Japan’s largest “visitor participation” gaming event, the Tokaigi Game Party Japan, plugged in, switched on, and dealt out the cards Saturday, for a weekend of hands-on gaming near the capital.

(Image: niconico/Gzブレイン/JeSU)

Where the event’s glitzy counterpart Tokyo Game Show ramps up the fever surrounding new video game releases and taster demos, Tokaigi Game Party Japan (闘会議) is rooted in the tangible present and the warm nostalgia of games past.  The two-day event held at Chiba’s Makuhari Messe convention center, east of Tokyo, welcomed gamers of all stripes on the opening day with areas for retro gaming (think Mario Kart, Space Invaders), arcade machines, and even the humble playing card.  

This year’s party, now in its fourth year, is also continuing a collaboration with the Japan Amusement Expo (halls 2 and 3 of Makuhari Messe).  The pair combined for the first time in 2017 to receive over 68,000 visitors in addition to over 4,000,000 viewers of the event’s live streams and online coverage.

The present state of gaming finds its strongest representation at Tokaigi Game Party Japan in the form of competition.  This year’s event features a number of stages set up to showcase some of the fastest fingers and sharpest minds in Japanese gaming.  

On the opening day, the event’s Red Stage saw competitive action in the form of the “Pazu Dora Challenge Cup,” based on “Puzzle & Dragons,” the domestic gaming mainstay from developer GungHo Online Entertainment.  Perhaps more familiar to international visitors, the same stage hosted the “Street Fighter V Arcade Edition Tokaigi Grand Prix.”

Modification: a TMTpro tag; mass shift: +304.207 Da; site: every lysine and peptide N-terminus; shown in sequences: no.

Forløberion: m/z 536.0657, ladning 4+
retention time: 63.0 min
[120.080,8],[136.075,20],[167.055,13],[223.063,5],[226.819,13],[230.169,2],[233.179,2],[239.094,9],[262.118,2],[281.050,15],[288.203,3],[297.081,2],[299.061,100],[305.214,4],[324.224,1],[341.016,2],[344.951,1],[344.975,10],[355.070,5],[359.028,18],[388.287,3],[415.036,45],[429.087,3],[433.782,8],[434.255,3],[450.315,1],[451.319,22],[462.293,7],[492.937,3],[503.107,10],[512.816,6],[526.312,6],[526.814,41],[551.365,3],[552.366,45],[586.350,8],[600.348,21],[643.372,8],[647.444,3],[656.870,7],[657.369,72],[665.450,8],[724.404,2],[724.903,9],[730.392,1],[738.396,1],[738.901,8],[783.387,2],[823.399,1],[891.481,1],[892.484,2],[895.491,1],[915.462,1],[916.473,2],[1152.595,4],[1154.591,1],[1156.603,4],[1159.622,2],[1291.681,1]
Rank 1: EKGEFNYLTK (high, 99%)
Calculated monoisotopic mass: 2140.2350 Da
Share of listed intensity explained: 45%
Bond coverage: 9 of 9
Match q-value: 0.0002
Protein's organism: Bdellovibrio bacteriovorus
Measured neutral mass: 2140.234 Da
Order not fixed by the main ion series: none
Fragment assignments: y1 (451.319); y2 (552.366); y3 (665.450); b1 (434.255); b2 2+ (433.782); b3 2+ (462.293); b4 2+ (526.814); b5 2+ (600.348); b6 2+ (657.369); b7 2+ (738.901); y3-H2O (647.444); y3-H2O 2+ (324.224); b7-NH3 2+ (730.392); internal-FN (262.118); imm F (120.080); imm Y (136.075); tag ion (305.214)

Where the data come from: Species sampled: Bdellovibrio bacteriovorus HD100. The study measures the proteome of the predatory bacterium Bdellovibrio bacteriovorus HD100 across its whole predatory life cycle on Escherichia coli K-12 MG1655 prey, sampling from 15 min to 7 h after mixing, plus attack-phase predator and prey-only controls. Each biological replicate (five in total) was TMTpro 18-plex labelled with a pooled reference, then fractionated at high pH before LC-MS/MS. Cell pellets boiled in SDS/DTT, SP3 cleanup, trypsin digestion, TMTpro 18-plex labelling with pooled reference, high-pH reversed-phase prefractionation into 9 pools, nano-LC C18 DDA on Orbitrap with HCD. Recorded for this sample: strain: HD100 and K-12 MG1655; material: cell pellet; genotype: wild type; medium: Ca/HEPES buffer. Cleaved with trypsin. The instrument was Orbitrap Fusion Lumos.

(Image: niconico/Gzブレイン/JeSU)

PlayStation also have a presence at the party with the gaming giant’s stage showcasing competition around classic titles like “CALL of DUTY WWII,” “Minna no Golf,” and “Gran Turismo.”

(Image: niconico/Gzブレイン/JeSU)

Where there might be said to be a continuation from last year’s Tokyo Game Show to this weekend’s “game party” is in the continuing rise in popularity of eSports, the moniker given to “electronic sports” in which gamers, often professional, compete at sports titles. As well as the Japan eSports Association (JeSU), who are among the event organizers, being at the event, similar organizations from South Korea and the U.K. have also joined the party.

The final day of Tokaigi Game Party will see four teams of three take each other on in the “KONAMI esports Winning Eleven 2018 CO-OP Tournament.”  Winners of the electronic soccer tournament will go on to represent Japan in an exhibition match with a team from South Korea.

Perhaps more importantly though, in a first for tournament gaming in Japan, the winners will be granted a professional gaming license affording those present the chance to “witness the moment a professional gamer is born.”

Pro licenses will also be awarded at Tokaigi 2018 for the contests involving CALL of DUTY WWII, Street Fighter V Arcade Edition, Tekken 7, Puzzle & Dragons, and Monster Strike.

Away from the contest arenas, however, Tokaigi Game Party Japan exhibits the kind of communal charms that might be said to be too often absent from a state of modern gaming in which players are becoming secluded behind AI tech, and ever disparate in online environments in which opponents are separated by continents and generations.  For two days at least, gamers will have the chance to actually meet, greet, and maybe even find a connection with their opponents.

Tokaigi Game Party Japan 2018 runs from Saturday Feb. 10 to Sunday Feb. 11.

Tokaigi Game Party Japan 2018 image gallery